I take the train from Vancouver to Olympia, and then back again, all the time. (The love of my life lives south of the border.)
Olympia’s Centennial Station is staffed by (usually) elderly volunteers who love trains and who love helping travelers. Built in 1993 after six years of fund-raising in the local community, the train platform is laden with metallic plaques with the names of contributors. So many are couples. To me, the plaques are very moving.
Everything about this train station is right: The seats are comfortable; the vending machines have coffee, juice, pop, peanuts, and Cheese-Its at inexpensive prices; there are plugs everywhere; and the Wi-Fi never flutters.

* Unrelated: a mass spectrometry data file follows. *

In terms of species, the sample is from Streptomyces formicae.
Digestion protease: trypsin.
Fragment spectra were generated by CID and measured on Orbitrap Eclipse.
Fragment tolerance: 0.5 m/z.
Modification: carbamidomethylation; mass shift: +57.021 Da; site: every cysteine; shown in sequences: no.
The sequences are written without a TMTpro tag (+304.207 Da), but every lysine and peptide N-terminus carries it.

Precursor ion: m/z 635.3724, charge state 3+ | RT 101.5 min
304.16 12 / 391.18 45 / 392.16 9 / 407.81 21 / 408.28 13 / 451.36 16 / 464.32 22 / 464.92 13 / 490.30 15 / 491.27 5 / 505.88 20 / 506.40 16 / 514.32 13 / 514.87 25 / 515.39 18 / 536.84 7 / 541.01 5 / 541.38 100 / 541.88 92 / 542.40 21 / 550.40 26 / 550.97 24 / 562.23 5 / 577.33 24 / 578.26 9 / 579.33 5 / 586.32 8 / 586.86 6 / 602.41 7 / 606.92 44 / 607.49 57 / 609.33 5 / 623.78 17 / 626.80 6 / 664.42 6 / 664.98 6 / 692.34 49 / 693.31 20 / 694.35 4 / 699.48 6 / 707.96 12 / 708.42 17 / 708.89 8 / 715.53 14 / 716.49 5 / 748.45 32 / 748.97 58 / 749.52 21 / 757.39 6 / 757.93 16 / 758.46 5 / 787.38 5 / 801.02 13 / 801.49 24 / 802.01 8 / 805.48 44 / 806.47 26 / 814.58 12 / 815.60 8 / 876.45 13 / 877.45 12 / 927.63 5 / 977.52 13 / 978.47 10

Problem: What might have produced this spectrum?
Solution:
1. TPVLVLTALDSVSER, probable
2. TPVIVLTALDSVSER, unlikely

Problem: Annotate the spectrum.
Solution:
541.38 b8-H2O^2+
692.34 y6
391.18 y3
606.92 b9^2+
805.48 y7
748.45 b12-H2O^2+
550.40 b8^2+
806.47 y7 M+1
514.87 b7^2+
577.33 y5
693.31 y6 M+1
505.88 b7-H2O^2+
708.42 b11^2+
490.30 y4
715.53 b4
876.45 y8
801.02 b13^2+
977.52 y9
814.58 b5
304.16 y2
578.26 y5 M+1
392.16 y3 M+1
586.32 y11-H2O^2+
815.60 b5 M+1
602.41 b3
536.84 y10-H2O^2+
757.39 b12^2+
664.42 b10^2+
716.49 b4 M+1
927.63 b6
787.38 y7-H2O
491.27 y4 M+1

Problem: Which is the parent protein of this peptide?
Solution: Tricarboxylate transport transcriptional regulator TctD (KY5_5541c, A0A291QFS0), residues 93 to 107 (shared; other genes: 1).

My favourite part of the station is the clock outside. I have often stood in the rain just to stare at it. Unlike many of my students, I have very little vocabulary to describe design (a professional nuisance, alas). But I think I “get” this clock. It looks strong; it looks old-fashioned. Trains are strong and old-fashioned, but they are neither obsolescent nor obsolete. Their design is simple and beautiful.
(I stole the title for this post from Juliana Hatfield, a great musical artist.)